Mr. Waller to Mrs. Waller.
My Dear Wife: Now that Tamatave is under military law and no one is allowed to leave here for the capital, and all communication by post having been cut off, I can not therefore tell when we shall meet again or when you will hear from me; but I certainly hope that our separation will be brief, and that no harm will befall my loved ones. I am still at Mr. Dublin’s, and am waiting anxiously to hear from you regarding the money which was to be sent in time to meet judgment against me here.[Page 383]
It was unfortunate for us that all communication was cut off on the very day that you promised to wire me.
Be sure and send the money, if you have not already done so, as soon as you receive this letter.
Send it in missionary bills if possible, and if these can not be had pay the money to Mr. Paolette or Porter and send order for same to me in care of John Dublin. Mr. Porter will instruct you how to send the letter, as he will probably have a courier running to Vatomandry or Mananjary.
You need not send the book for which I wrote, as I have found one here to answer the purpose.
Let me caution you to have nothing to do with or say anything about the troubles between the French and Hova Governments, as such would only tend to embarrass you. Of course, this does not prevent you from keeping up your friendly relations with our friends at the capital, being careful always to avoid any discussion on the present difficulty.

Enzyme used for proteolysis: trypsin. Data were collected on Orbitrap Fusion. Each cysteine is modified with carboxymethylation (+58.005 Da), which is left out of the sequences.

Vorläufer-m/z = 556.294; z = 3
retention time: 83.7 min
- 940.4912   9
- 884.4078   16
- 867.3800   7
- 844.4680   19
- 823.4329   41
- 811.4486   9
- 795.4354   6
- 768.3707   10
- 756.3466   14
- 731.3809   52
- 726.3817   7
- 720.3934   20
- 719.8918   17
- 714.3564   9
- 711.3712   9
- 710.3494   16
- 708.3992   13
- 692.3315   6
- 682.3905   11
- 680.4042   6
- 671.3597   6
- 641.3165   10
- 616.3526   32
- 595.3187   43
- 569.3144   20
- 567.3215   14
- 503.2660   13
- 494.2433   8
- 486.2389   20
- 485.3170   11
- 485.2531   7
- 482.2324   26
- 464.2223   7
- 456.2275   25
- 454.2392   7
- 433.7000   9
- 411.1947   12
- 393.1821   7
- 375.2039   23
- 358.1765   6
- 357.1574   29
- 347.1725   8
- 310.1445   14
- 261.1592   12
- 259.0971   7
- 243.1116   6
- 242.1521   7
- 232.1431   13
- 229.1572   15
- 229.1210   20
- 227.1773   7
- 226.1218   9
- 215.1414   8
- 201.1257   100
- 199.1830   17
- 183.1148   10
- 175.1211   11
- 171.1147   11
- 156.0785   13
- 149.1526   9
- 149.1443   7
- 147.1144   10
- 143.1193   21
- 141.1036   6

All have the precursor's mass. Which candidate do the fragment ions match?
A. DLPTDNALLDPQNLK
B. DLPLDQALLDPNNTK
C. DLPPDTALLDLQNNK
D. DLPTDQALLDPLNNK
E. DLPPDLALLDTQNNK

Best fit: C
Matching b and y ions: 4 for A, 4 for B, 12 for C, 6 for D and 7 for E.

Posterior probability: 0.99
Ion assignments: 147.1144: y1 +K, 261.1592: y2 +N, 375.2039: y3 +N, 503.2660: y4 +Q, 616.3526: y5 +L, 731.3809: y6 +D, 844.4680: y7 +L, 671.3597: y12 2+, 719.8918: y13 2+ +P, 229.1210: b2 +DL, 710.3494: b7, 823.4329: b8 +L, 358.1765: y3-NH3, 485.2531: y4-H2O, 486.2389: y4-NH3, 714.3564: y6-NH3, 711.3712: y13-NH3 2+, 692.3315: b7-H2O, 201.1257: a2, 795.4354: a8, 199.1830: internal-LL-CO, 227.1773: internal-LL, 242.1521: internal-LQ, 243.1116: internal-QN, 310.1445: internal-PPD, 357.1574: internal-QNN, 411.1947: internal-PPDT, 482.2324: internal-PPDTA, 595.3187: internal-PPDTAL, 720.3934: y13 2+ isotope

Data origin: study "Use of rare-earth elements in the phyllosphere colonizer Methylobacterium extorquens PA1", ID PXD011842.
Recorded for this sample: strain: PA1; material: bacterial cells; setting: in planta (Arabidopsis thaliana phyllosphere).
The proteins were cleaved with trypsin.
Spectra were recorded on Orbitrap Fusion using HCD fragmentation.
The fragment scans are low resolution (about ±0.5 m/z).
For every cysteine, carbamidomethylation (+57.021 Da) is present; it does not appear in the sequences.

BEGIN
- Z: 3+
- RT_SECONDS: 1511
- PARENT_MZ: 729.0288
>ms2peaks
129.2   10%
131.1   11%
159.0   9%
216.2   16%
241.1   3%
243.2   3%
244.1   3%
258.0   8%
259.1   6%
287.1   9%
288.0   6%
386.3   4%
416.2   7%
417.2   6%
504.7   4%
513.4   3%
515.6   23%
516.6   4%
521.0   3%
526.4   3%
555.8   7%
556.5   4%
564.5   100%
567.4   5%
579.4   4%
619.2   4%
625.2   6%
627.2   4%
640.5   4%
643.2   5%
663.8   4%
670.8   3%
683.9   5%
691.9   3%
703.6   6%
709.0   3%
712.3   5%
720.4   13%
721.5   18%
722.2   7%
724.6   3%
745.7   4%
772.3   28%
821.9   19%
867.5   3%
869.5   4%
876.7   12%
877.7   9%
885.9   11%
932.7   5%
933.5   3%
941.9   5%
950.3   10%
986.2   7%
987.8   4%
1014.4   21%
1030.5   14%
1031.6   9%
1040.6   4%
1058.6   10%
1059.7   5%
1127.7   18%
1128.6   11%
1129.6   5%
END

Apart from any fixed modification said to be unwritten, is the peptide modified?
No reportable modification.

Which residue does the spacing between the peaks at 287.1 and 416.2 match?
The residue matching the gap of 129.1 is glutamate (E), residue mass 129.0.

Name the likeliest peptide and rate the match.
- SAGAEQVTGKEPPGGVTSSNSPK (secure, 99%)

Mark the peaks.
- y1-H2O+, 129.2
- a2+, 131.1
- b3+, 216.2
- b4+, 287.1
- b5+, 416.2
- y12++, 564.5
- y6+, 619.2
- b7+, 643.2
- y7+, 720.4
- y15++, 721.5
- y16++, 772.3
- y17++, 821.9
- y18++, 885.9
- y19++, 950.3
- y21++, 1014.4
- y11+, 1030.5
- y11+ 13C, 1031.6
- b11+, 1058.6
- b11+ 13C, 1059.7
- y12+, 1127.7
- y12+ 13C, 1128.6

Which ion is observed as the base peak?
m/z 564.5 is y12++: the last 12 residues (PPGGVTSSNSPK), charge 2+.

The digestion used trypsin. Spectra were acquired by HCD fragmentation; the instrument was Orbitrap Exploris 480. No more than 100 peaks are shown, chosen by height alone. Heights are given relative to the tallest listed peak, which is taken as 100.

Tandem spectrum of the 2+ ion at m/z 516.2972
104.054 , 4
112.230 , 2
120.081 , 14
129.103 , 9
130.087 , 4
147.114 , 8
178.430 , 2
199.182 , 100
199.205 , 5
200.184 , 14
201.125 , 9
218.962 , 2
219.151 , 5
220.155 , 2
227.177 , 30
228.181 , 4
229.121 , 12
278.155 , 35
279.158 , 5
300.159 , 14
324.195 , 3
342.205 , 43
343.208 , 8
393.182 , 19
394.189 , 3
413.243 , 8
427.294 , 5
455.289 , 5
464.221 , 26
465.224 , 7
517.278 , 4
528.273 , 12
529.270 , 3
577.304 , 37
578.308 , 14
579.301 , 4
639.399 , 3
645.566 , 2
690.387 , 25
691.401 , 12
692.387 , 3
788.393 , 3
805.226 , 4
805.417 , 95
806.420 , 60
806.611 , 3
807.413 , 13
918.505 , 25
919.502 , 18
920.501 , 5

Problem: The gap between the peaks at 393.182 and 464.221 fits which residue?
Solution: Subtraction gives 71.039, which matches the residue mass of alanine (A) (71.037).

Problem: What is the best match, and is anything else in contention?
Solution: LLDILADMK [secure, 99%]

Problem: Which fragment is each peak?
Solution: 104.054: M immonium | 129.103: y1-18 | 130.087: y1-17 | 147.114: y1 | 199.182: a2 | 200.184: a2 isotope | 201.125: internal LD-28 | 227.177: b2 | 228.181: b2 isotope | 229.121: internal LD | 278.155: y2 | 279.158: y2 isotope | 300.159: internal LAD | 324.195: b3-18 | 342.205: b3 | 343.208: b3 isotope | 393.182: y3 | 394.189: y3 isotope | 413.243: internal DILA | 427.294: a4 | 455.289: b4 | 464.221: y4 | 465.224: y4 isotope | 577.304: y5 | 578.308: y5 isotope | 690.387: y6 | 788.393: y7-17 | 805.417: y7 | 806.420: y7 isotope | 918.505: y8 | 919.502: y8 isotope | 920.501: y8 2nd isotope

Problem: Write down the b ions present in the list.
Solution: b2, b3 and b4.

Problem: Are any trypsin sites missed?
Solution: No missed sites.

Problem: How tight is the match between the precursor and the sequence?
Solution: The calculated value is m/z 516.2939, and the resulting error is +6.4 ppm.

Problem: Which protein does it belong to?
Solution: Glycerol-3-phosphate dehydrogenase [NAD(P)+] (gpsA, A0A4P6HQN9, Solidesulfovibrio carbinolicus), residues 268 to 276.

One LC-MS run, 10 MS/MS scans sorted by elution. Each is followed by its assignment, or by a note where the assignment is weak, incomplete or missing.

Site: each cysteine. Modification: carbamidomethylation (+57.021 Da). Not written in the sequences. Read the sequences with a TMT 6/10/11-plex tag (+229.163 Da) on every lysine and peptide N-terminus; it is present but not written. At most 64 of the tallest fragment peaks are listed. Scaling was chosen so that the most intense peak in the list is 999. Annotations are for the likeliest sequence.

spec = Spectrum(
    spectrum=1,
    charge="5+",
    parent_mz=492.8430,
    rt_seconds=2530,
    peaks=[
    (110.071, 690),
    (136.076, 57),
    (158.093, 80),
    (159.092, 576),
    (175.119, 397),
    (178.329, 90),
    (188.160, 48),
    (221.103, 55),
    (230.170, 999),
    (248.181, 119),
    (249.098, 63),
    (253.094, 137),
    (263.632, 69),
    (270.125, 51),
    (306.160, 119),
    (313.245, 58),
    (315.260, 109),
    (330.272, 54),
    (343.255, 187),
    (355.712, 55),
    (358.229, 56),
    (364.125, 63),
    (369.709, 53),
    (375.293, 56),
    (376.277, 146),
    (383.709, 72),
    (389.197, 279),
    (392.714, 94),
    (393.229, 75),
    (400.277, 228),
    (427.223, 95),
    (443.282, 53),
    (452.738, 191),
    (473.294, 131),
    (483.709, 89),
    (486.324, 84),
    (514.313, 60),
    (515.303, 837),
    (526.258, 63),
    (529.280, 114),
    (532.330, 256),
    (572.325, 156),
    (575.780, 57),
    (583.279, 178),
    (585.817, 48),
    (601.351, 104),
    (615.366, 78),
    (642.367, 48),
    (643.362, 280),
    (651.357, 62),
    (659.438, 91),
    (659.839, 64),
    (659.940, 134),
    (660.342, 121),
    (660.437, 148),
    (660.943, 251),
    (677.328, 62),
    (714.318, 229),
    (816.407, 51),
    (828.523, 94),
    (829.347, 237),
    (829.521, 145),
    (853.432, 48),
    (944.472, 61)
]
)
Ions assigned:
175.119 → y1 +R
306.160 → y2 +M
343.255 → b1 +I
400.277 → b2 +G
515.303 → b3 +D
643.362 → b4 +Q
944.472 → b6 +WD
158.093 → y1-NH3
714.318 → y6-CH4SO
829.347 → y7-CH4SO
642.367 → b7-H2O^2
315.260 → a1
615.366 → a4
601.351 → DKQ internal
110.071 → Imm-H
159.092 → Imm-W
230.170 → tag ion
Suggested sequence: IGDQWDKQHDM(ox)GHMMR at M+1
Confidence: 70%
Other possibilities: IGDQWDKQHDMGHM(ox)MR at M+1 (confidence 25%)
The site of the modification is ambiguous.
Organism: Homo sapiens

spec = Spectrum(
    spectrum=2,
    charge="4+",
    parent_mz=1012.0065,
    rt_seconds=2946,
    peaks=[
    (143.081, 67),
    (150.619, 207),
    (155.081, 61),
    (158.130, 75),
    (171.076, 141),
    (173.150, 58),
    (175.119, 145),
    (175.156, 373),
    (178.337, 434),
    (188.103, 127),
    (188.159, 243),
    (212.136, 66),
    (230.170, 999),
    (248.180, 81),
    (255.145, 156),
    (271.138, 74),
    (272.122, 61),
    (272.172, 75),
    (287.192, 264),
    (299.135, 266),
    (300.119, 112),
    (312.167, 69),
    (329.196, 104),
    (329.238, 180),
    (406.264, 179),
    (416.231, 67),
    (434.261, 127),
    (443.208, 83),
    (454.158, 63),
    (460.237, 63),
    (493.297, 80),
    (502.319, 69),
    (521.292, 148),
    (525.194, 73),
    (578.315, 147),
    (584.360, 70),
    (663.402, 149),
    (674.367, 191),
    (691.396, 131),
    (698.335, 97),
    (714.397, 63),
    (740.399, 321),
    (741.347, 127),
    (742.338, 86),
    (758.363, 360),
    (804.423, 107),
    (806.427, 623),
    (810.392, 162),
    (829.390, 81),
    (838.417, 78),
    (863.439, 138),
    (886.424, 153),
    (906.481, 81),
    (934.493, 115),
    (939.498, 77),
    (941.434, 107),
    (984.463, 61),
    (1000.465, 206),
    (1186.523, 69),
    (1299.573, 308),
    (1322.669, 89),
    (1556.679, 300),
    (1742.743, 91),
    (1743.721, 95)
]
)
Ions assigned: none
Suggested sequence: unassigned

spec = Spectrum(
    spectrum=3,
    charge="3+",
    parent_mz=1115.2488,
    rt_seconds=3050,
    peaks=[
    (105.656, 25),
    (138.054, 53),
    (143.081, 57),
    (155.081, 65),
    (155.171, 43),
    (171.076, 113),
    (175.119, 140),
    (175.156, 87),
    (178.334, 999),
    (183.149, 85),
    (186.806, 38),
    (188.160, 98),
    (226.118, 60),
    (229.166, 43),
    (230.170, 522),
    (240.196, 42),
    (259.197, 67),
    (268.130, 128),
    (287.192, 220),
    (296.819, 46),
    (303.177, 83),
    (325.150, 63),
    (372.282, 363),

I herewith inclose passports for yourself and children. It will be necessary for you to sign them as soon as received. I hope there will be no difficulty in your sending money at once, which, when received, judgment will be satisfied, and I will send Paul home to dispose of my Iowa property, etc., and will request the proper French authorities here, through the United States consul, to allow me to return to my family at the capital, which I have no doubt they will kindly consent to. I hope Minnie has recovered from her illness, and that all the members of the family are well.
I wrote you some time ago that the Republicans in America had swept the country in the elections of November 6 last, and I am now able to give you a more definite statement of the result.
All Northern States have gone Republican; even Tennessee and West Virginia are in line. Republican majorities in the following States are very interesting and gratifying: New York (Morton, governor), 152,000; Pennsylvania, 234,000; Illinois, 125,000; Ohio, 135,000; Indiana, 60,000; Kansas elects full Republican ticket, and for the first time Michigan goes wholly Republican.
Republicans in next Congress will have 100 majority over all in the House. Senate,44 Republicans; Democrats,40; Populists, 3; doubtful, 1. This will permit Republicans to legislate over veto of President.
Methvene Castle is expected on 24th instant.
Hoping that this will reach you at an early date, and that God will guard and keep you all, I am,
Very sincerely, your husband,
P. S.—You need not send the two letters sent me from Washington by Langston & McGuinn.